Navigating economic turbulence

May 2023

Even in the midst of last year’s economic gloom forecasters were already predicting that 2023 would continue in a vein of economic uncertainty. It seems to be a widely held perception that, after a pre-pandemic time of relative calmness, the world has entered a period of global economic turmoil.

But do the economic indicators back this up? Chief economists surveyed by the World Economic Forum appear to think so, predicting in January 2023 that geopolitical faultlines will continue to influence global economic activity. More than half expect a global recession in 2023, leading to weak demand, high borrowing costs, and a worsening cost-of-living crisis.

Economic outlook

If we are heading for recession, how bad can we expect it to be? In the latter stages of 2022, many economists believed that some leading economies such as the UK and the EU had already entered recession.

In the US the picture was a bit more mixed, while higher interest rates are dampening the housing market, jobs continue to grow, and the service sector is surprisingly robust. However, the previously announced Federal Reserve interest rate increases are expected to act as a handbrake on US economic performance in 2023 with growth grinding to a halt or even contracting.

As for wider global economic performance, few economists are optimistic especially as China continues to fight Covid infections. Further, the war in Ukraine continues to pose a significant risk for businesses, especially those in Europe that continue to experience the logistical and financial challenge of sourcing increasingly expensive energy from alternative markets around the world.

Facing up to the challenges

This negative economic outlook prompts the question: how should business owners react? Should they go defensive by cutting operational expenses, laying off staff, and optimising their supply chains? Those same chief economists would appear to think so as, in their responses, the majority cited these as their top three actions.

However, of all the challenges facing chief financial officers, more than half of 234 surveyed by Gartner cited recruitment and retention of staff as the biggest challenge they face in 2023.

This is especially pertinent to the accountancy profession where retaining key people is crucial to success.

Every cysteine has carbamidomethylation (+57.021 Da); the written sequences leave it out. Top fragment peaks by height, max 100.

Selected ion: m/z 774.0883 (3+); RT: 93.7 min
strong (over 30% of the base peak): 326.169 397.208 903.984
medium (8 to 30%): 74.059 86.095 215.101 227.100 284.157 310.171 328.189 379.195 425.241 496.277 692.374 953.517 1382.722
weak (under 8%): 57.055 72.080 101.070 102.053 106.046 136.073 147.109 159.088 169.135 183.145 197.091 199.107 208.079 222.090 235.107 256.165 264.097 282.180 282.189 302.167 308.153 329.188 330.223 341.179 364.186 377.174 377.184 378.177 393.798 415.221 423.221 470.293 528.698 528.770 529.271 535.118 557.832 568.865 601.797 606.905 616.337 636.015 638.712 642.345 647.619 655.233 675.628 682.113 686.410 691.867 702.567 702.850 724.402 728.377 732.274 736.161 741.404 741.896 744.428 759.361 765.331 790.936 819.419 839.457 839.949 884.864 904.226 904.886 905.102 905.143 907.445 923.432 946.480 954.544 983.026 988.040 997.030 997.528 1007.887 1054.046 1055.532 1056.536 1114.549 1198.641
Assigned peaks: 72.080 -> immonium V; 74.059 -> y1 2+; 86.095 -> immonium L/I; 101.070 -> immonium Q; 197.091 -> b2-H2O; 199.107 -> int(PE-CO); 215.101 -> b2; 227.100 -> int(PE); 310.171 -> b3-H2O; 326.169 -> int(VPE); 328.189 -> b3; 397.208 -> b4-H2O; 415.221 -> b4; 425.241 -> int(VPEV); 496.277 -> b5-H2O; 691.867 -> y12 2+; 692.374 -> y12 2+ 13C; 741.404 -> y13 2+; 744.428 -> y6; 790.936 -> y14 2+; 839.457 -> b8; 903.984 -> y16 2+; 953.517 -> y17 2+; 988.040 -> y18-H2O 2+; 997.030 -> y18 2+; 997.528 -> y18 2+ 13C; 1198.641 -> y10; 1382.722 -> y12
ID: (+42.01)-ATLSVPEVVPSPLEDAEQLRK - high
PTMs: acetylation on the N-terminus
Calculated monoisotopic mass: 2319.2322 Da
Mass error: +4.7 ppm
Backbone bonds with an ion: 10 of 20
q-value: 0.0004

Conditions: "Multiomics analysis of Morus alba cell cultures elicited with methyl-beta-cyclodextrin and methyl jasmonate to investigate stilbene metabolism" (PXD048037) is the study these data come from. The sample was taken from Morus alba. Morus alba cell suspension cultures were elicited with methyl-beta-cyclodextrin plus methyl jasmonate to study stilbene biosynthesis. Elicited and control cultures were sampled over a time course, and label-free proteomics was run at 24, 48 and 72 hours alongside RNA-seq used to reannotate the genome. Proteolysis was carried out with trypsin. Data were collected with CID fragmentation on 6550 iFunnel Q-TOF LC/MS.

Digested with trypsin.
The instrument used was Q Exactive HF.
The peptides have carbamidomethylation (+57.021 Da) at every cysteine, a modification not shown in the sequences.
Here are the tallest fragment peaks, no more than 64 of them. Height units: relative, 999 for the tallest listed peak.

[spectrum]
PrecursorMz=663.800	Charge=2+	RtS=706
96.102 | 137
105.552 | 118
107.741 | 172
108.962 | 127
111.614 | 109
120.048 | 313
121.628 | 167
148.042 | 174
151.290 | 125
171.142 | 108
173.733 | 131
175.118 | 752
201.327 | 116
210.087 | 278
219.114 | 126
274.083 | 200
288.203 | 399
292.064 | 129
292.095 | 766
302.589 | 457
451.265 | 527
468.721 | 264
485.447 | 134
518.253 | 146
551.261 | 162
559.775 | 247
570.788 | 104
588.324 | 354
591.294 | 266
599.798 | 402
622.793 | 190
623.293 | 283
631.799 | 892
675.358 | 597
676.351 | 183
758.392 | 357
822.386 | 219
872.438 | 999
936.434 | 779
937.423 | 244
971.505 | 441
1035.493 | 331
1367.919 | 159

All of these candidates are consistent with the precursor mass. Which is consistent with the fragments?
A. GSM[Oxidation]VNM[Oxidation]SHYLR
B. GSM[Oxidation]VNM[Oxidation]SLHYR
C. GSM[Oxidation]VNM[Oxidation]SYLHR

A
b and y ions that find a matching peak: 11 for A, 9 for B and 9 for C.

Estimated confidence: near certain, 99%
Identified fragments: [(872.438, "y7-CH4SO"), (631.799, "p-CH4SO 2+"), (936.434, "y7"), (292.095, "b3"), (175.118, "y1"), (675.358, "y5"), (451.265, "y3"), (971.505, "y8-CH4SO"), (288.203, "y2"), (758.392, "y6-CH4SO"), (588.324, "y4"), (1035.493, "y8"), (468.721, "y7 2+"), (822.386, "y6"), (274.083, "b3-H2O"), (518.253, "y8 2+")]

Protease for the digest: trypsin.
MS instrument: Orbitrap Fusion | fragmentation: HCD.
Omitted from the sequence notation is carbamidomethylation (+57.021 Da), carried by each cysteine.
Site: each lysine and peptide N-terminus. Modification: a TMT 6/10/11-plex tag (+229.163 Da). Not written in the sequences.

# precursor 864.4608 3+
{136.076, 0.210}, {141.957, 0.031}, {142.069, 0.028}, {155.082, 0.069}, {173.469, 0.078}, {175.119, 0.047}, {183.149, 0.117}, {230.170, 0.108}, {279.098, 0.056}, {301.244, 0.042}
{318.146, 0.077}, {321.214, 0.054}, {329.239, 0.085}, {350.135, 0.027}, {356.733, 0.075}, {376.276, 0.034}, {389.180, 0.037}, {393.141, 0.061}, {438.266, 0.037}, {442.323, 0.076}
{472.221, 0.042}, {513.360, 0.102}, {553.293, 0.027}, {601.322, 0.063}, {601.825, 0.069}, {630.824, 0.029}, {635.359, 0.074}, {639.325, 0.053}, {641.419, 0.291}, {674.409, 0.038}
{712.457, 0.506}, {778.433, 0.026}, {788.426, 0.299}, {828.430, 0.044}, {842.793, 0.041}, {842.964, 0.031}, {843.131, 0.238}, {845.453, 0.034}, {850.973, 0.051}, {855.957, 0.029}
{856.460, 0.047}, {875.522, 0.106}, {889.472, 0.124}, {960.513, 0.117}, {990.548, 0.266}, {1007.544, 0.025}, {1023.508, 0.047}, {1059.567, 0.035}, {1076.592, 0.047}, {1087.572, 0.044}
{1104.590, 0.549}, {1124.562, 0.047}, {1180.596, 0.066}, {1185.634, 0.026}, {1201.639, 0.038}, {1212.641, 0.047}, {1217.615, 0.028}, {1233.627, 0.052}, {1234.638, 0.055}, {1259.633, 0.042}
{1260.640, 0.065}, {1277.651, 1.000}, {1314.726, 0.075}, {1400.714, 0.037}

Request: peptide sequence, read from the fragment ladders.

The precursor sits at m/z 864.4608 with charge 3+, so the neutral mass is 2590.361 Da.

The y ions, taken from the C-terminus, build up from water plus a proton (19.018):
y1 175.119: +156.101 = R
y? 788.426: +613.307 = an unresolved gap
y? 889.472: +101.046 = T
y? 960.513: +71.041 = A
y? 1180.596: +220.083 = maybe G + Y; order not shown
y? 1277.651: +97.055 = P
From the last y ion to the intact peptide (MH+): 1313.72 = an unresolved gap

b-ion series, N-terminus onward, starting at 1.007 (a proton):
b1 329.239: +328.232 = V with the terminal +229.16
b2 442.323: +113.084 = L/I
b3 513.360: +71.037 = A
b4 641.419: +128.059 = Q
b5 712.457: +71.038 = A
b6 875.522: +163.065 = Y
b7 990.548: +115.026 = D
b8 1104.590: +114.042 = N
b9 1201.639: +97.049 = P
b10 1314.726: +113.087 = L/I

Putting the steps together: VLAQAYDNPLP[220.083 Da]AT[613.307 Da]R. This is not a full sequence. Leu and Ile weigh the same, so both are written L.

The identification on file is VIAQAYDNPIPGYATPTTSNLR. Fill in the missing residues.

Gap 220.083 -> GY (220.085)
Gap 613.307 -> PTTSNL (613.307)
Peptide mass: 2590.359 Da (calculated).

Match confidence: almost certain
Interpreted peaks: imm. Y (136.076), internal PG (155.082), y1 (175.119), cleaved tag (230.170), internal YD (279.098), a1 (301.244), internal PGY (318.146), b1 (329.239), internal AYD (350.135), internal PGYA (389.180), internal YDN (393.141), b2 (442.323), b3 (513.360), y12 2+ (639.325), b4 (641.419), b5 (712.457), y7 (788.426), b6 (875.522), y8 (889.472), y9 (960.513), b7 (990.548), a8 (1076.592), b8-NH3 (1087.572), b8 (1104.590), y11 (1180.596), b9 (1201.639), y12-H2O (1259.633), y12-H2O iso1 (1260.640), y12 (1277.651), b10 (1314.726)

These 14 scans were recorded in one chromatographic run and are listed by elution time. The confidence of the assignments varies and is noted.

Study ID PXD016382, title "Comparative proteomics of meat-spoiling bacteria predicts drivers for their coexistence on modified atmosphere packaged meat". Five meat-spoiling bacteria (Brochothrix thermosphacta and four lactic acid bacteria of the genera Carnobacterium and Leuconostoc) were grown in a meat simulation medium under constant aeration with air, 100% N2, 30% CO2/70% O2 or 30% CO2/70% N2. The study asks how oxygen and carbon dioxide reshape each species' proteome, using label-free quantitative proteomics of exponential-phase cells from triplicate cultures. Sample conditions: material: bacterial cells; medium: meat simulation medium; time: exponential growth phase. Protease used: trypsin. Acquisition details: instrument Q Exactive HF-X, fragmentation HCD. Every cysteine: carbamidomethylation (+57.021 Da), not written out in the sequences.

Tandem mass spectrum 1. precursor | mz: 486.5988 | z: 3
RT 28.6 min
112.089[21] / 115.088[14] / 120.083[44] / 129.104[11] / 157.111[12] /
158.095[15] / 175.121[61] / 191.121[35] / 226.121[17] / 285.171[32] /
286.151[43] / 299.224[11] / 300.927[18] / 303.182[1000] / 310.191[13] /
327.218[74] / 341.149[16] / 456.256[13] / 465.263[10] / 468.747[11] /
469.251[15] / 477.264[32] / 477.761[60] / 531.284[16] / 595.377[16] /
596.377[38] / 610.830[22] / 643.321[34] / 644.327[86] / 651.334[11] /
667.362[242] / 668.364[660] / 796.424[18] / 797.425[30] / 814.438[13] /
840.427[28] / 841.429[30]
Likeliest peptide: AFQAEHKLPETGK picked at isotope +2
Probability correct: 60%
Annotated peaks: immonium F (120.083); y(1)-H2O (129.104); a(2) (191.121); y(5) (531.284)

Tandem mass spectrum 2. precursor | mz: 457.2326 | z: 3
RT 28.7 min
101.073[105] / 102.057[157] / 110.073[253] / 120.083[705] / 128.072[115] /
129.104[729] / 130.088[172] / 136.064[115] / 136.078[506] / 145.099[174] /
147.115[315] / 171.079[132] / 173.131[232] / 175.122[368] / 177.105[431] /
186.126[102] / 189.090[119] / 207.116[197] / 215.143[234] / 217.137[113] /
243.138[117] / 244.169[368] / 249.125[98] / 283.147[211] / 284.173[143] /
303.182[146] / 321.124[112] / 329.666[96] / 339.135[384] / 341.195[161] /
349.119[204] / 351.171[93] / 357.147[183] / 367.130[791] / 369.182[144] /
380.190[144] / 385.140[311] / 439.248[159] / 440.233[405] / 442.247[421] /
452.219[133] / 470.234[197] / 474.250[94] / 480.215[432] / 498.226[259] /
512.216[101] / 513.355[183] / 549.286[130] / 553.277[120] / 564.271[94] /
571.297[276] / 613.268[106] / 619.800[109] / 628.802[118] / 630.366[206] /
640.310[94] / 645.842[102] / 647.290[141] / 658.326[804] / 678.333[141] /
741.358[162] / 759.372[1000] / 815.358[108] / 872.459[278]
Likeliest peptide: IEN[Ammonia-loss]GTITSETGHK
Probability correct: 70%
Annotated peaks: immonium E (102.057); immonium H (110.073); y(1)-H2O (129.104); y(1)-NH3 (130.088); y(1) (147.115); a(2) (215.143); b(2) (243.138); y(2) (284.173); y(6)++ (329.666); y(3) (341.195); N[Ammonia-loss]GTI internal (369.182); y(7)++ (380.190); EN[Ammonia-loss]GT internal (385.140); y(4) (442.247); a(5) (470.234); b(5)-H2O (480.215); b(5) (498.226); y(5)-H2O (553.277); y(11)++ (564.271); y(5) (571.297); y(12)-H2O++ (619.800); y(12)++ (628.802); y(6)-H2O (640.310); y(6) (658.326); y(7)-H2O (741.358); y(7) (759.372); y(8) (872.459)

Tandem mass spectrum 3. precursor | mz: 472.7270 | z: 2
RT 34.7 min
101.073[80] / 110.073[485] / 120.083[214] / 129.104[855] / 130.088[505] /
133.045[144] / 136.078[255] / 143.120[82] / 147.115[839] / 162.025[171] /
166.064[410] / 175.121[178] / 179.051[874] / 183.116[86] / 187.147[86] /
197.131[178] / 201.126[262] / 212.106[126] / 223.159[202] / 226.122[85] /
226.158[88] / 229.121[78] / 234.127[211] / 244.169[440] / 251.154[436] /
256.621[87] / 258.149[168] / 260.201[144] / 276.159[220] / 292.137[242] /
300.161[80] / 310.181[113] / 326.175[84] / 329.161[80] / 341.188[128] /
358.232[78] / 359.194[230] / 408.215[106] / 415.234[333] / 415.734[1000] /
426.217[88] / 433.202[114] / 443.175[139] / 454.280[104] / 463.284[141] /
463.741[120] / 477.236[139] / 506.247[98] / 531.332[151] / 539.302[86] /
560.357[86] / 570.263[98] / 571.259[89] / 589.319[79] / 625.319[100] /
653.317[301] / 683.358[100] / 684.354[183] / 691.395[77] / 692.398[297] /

A time to build resilience

With all the uncertainty and fear of recession, even the most optimistic may be finding it difficult to be hopeful about 2023. This calls for perseverance, determination, and brave decision making. When facing business uncertainty it is essential to build and empower a strong team with diverse skill sets. Perseverance will help you to achieve the goals you are enthusiastic about, goals that the less persistent may see as impossible. Prepare also to be versatile as this will help you to think critically and logically, in turn allowing you to accept and integrate new ideas and perspectives by constantly acquiring the knowledge and skills that each situation demands.

2023 – a year of two halves

Last year was challenging and the first half of 2023 looks likely to offer more of the same with inflation remaining high, global growth slowing, and geopolitical concerns continuing. During this turbulence business owners need to focus on three key areas:

• building cash reserves
• understanding the most profitable activities and maximising them
• emphasising delivery and client retention.

By focusing on these key areas, you can survive a recession and be ready to thrive afterwards when, according to most economists, we can look forward to a brighter outlook in the second half of 2023.

About the author

Andrei Badiu
Bucharest, Romania

Andrei is a partner at Russell Bedford’s Romania member firm 3B Expert Audit, where he is responsible for special audits.

Andrei holds a Master of Business Administration specialising in financial management and international banking and is a member of ACCA, Chamber of Financial Auditors, Romania (CAFR) and Chamber of Certified Chartered Accountants, Romania (CECCAR).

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